Presented by Shawan Worsley, LMFT, LPCC
2 CEUs for LMFTs, LPCCs, LEPs and LCSWs
Watch an interview with Shawan Worsley
This event will not be recorded to allow for honest discussions.
Talking about race, racism and other issues related to cultural identities often causes people to feel anxious. This intermediate-level workshop identifies how “race talk” can be triggering and helps participants consider their capacities for these conversations. Participants explore their own race stories and explore how it feels to communicate these narratives. This workshop teaches participants how to better “read race” during any interpersonal interaction, address racial issues at the moment, and manage intense emotional feelings that arise during these moments. Participants learn mindful strategies for decreasing strong personal reactions, including empathy, self-compassion, mindful listening, and mindful meditative exercises. Importantly, this workshop also provides tools for keeping racial discussions safe and gracious, yet effective ways to engage an individual who says something that is racially offensive.
In this workshop, participants identify the defining characteristics of race talk, including the factors that make them challenging and the consequences of avoidance of discussions of race. Participants analyze two mindfulness strategies, designed to help manage strong emotions raised by race talk, thereby increasing their capacity for participating in these conversations. Clinicians are provided with opportunities to practice these strategies by working through a Race Talk Vignette. Considering the harmful impacts of racism and microaggressions that can occur during race talk, this workshop identifies an antiracist approach to discussions of race. Utilizing examples from the Interpersonal Relationship Allyship Scale and Cultural Cognitions and Action Scale, participants consider antiracist responses when participating in race talk in their professional work. This workshop concludes with 4 strategies for keeping racial discussions safe for participants.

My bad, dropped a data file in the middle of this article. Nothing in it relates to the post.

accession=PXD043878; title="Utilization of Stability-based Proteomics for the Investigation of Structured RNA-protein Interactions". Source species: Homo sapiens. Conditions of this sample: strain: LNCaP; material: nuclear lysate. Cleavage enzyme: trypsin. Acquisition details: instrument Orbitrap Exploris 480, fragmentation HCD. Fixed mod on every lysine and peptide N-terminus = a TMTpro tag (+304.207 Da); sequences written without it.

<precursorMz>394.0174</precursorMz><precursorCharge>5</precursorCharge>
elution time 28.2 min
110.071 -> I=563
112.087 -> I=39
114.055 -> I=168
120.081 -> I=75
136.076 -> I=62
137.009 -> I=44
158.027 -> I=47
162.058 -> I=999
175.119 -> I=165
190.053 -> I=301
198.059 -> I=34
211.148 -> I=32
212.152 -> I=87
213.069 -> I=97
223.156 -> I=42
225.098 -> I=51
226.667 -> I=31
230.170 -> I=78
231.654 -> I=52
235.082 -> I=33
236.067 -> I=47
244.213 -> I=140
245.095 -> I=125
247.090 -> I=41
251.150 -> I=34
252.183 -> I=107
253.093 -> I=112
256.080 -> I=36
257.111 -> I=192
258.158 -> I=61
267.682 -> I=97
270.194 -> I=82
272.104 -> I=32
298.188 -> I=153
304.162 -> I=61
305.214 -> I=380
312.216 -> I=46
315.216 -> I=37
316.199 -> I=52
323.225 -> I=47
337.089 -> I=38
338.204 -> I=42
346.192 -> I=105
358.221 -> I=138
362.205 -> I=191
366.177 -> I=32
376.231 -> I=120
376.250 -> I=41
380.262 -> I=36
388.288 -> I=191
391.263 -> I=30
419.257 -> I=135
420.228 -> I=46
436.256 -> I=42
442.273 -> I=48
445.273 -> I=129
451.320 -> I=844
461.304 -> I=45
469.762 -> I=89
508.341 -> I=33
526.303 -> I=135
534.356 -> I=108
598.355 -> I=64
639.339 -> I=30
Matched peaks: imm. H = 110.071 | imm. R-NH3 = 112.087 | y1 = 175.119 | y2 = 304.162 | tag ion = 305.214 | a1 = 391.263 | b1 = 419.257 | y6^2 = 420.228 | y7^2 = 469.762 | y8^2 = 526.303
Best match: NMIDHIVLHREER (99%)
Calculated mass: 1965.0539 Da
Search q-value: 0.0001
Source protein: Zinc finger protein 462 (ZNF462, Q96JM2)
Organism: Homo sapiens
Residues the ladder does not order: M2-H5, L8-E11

General educational goals reference overall professional growth, improved sophistication, or greater clinical skills, which would occur later (after the workshop) in future clinical work for licensed MFT's, LCSW's, LPCC's or LEP's.
Explore strategies for effectively engaging in discussion related to race and race as part of a racial and ethnoculturally responsive clinical practice.
- Identify 3 defining characteristics of race talk
- Practice 2 mindfulness techniques to manage intense emotions triggered by discussions about race
- Identify 4 strategies for keeping racial dialogues safe
About the Presenter
Shawan Worsley (she/her) is the Founder and Executive Director at Culture Ally. Dr. Worsley is a Licensed Marriage and Family Therapist and a Licensed Professional Clinical Counselor. She holds a Ph.D. in American Studies, an M.A. in Counseling Psychology, and B.As. in African American Studies and International Relations. In her former role as an Assistant Professor, she taught college courses, conducted scholarly research, presented her work at conferences throughout the country, and published an academic book with Routledge Press. As a therapist, Dr. Worsley has worked extensively in communities of color, providing therapy and case management to adults and children in virtually every clinical setting. In addition, she has created and delivered culturally responsive clinical training and consultation to therapists throughout the country. Dr. Worsley’s vocational goal is to help eradicate mental health disparities that impair the health and well-being of communities of color as she continues to provide therapy services through her private practice in Northern California.
TARGET AUDIENCE: LCSW, LMFT, LPCC, LEP
If you miss any of the presentation, you will not be eligible for the CEUs. SCV-CAMFT is a CAMFT-approved Continuing Education Provider (CEPA 052466). This course meets the qualifications of 2 continuing education credit for LMFTs, LPCCs, LEPs and/or LCSWs.
The views expressed in presentations made at SCV-CAMFT membership meetings or other SCV-CAMFT events are those of the speaker and not, necessarily, of SCV-CAMFT. Presentations at SCV-CAMFT events do not constitute an endorsement of the vendor or speaker's views, products or services.